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Hardware components are integrated into the Modular Test Bed, preparing for plant cultivation experiments for ground testing of the TIME SCALE equipment.

The breadboard version of the Plant Cultivation Chamber has been manufactured and is ready for ground testing.

The CleanGrow ion-sensor won the first prize in the Food & Drink category of Royal Society of Chemistry’s Emerging Technologies Competition 2017.

The TIME SCALE algae photobioreactor concept and design for future algae research in Space has been completed.

 

 

About TIME SCALE

So far, humans have performed short duration journeys to the Moon and astronauts have been living onboard the International Space Station since the year 2000. The astronauts are dependent on regular supplies. Each day, crew members require around 30 kg of water, food and air. Growing plants in space opens up new possibilities for long-term missions, and may in the future reduce the burden of bringing or shuttling provisions. Ultimately, advanced cultivation systems may provide astronauts with space-grown food, and closed regenerative life support system may recycle water, nutrients, air and waste in a viable ecosystem.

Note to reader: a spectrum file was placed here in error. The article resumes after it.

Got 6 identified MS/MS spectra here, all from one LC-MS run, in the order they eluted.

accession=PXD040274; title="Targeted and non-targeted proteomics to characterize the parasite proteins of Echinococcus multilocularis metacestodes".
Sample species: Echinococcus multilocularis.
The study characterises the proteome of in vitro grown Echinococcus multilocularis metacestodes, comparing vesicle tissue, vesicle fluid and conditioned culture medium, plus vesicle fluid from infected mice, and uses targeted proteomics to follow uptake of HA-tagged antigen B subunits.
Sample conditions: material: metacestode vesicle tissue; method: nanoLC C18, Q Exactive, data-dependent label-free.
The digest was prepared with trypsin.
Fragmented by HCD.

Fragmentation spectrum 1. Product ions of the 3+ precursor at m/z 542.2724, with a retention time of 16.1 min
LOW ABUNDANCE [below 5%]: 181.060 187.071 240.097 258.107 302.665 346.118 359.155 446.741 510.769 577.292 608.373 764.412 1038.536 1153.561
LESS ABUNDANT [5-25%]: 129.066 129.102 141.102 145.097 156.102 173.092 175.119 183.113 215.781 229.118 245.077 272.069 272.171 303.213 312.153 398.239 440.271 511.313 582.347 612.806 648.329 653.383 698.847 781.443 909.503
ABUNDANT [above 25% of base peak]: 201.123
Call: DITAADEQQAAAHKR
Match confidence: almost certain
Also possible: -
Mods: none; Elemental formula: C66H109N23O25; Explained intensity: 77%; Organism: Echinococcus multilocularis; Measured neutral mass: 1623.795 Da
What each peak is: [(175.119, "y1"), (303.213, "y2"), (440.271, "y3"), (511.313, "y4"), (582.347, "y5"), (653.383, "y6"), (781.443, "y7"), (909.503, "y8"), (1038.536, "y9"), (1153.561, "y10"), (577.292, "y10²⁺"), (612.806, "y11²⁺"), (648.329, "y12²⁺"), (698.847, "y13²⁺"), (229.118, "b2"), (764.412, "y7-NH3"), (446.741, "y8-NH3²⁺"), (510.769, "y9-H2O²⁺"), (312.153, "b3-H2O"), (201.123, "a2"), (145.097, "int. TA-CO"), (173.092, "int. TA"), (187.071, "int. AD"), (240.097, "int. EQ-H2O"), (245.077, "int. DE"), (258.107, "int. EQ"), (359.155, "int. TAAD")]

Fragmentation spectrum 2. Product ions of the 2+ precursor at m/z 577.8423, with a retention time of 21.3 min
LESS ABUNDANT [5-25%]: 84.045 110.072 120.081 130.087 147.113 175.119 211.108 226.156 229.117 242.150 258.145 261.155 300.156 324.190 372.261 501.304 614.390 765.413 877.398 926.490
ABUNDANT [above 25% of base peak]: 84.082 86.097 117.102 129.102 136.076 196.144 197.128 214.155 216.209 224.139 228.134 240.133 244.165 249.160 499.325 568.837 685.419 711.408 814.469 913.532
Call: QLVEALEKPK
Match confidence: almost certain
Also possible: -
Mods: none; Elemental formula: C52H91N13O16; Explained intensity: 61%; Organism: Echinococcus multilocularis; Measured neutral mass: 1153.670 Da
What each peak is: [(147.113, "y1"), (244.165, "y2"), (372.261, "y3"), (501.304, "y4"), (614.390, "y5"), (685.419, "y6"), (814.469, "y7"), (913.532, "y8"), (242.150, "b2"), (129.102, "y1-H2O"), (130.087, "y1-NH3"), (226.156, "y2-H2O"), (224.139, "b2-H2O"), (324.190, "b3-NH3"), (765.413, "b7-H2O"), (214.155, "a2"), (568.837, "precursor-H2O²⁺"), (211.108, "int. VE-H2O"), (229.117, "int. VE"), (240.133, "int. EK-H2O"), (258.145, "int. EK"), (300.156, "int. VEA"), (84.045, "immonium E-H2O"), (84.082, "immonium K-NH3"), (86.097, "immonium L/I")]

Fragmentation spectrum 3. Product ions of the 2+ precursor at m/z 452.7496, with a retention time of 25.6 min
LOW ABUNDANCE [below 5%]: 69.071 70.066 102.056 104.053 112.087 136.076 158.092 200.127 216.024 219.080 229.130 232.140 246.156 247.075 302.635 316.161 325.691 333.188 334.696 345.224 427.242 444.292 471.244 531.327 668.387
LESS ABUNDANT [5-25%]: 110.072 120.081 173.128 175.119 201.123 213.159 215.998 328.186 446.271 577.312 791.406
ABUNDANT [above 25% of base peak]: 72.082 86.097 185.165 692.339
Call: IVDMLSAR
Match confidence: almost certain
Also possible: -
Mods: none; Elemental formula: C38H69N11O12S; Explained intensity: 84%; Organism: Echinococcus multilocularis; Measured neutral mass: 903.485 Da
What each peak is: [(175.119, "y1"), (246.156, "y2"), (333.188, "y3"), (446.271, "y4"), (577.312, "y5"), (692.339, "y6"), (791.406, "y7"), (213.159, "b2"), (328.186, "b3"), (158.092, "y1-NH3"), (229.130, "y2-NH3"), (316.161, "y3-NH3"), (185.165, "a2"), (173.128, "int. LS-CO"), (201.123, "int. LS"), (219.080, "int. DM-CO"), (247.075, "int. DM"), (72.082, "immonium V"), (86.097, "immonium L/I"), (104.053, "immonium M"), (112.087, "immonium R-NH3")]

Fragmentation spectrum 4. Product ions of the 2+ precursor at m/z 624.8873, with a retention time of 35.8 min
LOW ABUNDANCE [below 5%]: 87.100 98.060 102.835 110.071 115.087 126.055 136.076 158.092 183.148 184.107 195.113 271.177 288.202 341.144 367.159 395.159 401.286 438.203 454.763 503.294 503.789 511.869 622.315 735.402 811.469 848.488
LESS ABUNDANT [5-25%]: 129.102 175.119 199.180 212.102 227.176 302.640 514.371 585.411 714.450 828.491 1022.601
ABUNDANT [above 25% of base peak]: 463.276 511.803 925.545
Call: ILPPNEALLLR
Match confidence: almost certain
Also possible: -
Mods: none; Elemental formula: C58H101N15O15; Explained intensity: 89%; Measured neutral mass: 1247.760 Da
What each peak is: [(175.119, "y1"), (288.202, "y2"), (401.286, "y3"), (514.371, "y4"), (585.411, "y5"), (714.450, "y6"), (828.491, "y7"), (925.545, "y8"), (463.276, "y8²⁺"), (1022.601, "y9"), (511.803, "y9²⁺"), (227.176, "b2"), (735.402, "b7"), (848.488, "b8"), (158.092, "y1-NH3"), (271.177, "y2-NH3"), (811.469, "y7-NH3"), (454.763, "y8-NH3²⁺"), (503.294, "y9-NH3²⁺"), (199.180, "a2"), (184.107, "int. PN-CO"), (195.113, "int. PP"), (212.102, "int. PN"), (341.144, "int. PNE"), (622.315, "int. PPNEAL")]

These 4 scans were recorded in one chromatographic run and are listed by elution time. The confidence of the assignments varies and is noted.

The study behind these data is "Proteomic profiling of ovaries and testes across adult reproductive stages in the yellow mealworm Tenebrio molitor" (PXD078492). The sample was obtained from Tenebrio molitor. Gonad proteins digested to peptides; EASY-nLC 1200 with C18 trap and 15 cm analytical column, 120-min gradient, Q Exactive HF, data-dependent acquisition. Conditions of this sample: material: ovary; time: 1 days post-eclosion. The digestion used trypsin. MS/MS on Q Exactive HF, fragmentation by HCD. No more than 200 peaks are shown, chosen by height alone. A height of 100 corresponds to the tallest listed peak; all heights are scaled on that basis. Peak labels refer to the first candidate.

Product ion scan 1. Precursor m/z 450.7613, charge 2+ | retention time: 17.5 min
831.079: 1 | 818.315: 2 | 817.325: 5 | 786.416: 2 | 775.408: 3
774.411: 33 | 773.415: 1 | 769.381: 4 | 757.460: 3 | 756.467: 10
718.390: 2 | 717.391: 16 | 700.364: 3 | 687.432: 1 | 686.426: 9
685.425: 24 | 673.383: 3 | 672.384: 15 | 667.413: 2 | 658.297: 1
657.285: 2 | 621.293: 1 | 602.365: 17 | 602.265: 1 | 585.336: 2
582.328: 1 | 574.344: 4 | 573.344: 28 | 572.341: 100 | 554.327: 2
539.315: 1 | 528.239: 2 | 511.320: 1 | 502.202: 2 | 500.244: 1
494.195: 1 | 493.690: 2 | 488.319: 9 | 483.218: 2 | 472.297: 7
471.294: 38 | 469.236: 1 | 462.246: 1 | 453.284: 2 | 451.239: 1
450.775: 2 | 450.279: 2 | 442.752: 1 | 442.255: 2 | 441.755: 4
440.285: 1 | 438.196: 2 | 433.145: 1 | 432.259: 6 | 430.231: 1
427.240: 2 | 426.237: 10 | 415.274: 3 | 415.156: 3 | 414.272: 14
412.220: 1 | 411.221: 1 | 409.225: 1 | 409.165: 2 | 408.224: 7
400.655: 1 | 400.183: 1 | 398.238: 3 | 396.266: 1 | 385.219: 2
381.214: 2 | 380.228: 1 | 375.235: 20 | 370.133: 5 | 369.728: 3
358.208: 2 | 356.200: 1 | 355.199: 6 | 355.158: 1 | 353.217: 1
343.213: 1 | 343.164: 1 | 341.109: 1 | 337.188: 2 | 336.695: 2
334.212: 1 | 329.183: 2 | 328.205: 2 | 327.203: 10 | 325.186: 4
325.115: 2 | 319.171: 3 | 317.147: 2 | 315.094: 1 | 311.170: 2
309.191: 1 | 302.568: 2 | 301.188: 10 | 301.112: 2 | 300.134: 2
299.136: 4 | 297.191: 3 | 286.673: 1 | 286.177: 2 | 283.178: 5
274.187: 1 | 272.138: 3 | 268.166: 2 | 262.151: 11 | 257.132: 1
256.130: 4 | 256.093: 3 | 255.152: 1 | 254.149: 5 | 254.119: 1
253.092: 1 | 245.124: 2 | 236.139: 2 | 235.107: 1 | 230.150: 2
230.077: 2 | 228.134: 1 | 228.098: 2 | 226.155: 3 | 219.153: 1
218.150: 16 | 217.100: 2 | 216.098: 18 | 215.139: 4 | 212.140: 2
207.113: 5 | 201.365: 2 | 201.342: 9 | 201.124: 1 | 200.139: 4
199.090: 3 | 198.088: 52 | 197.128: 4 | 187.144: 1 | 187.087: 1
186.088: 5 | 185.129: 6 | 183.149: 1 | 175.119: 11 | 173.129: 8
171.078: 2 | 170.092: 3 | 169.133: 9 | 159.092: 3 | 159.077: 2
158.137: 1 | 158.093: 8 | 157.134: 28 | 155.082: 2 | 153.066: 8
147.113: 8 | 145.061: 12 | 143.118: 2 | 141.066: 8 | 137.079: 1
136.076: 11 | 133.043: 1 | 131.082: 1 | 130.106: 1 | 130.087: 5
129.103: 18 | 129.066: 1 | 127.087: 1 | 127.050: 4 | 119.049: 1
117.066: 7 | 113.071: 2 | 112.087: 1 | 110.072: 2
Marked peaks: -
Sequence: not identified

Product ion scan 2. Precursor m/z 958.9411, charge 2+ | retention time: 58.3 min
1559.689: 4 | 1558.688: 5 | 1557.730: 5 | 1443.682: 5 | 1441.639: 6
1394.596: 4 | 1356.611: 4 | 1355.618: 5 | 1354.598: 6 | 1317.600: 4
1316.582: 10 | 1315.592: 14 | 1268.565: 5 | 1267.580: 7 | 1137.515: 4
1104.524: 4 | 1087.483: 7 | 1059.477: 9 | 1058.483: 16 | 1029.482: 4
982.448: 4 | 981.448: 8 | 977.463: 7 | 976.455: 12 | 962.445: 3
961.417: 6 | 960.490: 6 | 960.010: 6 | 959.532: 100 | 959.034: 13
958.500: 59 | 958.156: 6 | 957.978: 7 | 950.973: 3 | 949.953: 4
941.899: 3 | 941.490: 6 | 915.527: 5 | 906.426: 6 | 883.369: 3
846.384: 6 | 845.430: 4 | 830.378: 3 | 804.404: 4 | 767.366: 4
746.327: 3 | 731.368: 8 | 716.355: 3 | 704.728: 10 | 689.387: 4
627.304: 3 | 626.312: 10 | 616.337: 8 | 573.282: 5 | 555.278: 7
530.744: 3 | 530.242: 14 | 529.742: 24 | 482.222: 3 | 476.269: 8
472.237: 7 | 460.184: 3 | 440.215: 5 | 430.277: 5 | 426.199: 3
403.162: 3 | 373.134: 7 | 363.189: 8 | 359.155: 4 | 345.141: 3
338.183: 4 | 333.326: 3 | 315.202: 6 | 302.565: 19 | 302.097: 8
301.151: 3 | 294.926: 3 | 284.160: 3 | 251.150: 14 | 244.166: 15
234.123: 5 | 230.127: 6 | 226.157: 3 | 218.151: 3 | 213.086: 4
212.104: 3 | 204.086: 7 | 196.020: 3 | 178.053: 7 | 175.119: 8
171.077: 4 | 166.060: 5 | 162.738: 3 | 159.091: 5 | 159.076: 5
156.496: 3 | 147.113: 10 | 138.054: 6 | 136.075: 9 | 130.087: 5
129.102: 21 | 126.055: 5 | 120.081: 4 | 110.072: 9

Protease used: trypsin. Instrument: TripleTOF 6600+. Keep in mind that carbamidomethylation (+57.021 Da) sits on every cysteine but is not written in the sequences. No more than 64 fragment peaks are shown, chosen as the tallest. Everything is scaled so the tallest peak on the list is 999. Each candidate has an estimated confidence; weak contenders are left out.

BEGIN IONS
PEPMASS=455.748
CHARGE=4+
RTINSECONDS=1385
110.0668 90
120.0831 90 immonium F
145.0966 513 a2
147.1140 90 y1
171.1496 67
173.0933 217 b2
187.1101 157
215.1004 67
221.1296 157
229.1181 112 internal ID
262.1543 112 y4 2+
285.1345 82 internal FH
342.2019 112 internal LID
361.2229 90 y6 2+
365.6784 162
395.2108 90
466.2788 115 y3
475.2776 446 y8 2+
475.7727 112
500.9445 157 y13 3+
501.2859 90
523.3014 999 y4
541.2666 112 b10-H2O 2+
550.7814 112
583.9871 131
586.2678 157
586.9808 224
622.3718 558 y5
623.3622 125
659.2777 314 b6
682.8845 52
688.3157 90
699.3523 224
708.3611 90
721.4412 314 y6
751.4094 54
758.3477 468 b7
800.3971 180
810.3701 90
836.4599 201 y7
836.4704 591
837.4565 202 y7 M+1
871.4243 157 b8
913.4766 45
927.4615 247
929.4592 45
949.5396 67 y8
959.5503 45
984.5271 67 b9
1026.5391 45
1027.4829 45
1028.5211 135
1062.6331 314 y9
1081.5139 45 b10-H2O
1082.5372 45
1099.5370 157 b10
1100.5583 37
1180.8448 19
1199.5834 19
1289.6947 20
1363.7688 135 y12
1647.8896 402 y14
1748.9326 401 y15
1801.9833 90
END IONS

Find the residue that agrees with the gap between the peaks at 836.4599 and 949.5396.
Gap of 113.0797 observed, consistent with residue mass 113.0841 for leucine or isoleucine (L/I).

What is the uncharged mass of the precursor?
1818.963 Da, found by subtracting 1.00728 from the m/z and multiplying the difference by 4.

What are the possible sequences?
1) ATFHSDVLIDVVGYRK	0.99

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Plant research is carried out onboard the International Space Station using research platforms such as the European Modular Cultivation System (EMCS), a small and experimental "greenhouse" system. TIME SCALE aims at new cultivation and monitoring technology for EMCS that will make possible a new generation of advanced experiments on food plants and algae bioreactors.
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TIME SCALE develops new plant production technology for monitoring nutrient levels in soilless cultivation systems and remote sensing of plant health. Such knowledge and technology on nutrient and water recycling, and early warning systems for crop suboptimal growth conditions have significant relevance for terrestrial greenhouse systems.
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